• Many branches with ATMs
  • High fees
  • Less personal service
 Credit Union
  • Low fees
  • You have a say in setting policy
  • Need to meet membership requirements
  • Limited access to ATMs
 Savings and Loan
  • Lower fees than commercial banks
  • Personal service
  • Some weekend hours
  • Fewer branches than commercial banks
  • Limited ATM access
 Virtual Bank
  • Higher interest on deposits
  • Banking at your own convenience
  • No personal contact
  • Mail non electronic deposits
  • Fees to use ATM
 Brokerage Firm, Mutual Fund, or Insurance Company
  • Low cost or free checking
  • May provide loans against investment balances
  • May require high minimum balances
  • High fees

Most of these institutions offer the same basic services; the key things to consider when you make your choice are the costs of banking, the hours and locations most convenient for you, and customer service.

Source: Morris, A Woman’s Guide to Personal Finance

Do YOU Have an Emergency Fund?

A financial plan is a written document that spells out where you are in your financial life, where you want to be, and the investment strategies you will implement to reach your goals. A substantial financial plan should include an emergency fund.

What is an emergency fund?

An emergency fund is money that is set aside to be used in the case of an emergency, such as the loss of a job, an illness, or the death of a spouse.

Why have emergency funds?

An emergency fund increases financial security by constructing a safety net of funds that can be used to meet emergency expenses as well as reduce the need to use high interest debt.

How much should I be saving?

It is suggested that you save enough money to cover 3 to 6 months of expenses in a liquid account.

Renting Vs. Buying a Home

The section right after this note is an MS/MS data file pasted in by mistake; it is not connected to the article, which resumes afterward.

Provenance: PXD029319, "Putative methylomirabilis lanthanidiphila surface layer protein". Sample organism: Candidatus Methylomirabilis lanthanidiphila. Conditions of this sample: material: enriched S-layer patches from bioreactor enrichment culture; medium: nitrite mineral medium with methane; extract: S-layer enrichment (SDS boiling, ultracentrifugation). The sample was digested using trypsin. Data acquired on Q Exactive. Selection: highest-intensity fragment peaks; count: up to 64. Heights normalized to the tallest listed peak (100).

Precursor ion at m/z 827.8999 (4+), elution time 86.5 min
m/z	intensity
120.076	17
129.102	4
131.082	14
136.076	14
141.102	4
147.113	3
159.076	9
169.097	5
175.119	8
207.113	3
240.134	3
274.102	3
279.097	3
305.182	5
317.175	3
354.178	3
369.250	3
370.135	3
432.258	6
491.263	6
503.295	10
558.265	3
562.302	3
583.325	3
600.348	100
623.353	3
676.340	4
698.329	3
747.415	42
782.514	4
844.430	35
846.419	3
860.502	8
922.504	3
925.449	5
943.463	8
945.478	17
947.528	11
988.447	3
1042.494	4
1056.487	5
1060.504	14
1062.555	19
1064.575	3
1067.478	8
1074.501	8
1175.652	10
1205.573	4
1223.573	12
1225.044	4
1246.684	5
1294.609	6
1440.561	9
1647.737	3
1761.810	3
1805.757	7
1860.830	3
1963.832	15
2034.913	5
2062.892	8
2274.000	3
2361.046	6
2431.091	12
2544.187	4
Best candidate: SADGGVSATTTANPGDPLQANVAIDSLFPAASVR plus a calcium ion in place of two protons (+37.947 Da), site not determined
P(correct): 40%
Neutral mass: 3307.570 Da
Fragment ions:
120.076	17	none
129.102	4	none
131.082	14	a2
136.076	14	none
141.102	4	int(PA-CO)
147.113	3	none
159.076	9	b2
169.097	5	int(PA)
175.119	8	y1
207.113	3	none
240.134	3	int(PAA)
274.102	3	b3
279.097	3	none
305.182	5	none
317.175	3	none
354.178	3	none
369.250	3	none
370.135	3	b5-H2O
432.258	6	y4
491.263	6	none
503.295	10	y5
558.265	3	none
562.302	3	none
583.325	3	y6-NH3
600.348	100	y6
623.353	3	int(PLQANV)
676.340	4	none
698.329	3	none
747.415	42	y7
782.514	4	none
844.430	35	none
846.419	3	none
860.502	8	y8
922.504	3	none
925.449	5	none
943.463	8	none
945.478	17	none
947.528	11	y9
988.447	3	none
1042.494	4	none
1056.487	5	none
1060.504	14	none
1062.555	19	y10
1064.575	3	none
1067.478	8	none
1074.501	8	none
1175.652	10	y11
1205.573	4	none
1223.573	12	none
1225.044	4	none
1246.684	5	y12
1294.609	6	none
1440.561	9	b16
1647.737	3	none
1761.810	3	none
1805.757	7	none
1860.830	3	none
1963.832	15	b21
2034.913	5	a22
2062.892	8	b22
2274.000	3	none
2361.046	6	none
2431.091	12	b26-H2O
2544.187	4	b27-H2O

It is time for you to look for a new home! Where do you start?

Start by defining you goals. Consider where you want to live, the features and amenities you are looking for, what you can afford, and a realistic date for having the money you will need.  Another decision you will consider is whether you are renting or buying your home. Purchasing a home is a huge investment; you will need to take the time to weigh the benefits of renting versus buying a home.

 

Renting Your Home Buying Your Home
  • The initial cost of renting is usually lower than making a down payment on a house
  • You probably will not pay property taxes and upkeep directly
  • With no money tied up in real estate, you should have more savings to invest
  • You run no risk that the value of your property will go down
  •  You can deduct the interest on your mortgage and your local property taxes on your tax return
  • You build equity as you pay off your mortgage
  • You may be able to borrow against your equity and deduct the interest payments on the loan
  • Your house may increase in value and you may make a profit should you decide to sell

 

Source: Morris, A Woman’s Guide to Personal Finance

The Four Rules of Money

Financial independence comes from respecting and appreciating money by taking care of it. How do you take care of money? There are four rules that you should follow:

Spend Less

Spending less means never buying something that you can’t afford. The big secret to achieving higher earnings is to stop creating debt.

Save More

Saving more means paying yourself first. Consistently put money in your bank account until you have enough to cover emergencies and any unexpected loss of income.

Invest Wisely

Put money in assets that will grow faster than inflation and taxes can take away. The biggest risk for women is that they will outlive their money. A portion of money earned needs to grow faster than inflation.

Give Generously to Causes You Truly Believe In

Give thought about where you want to make a difference and create a plan.

The goal for you is to have choices, to have freedom to live life on your terms, and to create a fulfilling outcome from your financial decisions.

Source: Barbara Stanny, Secrets of Successful High Earners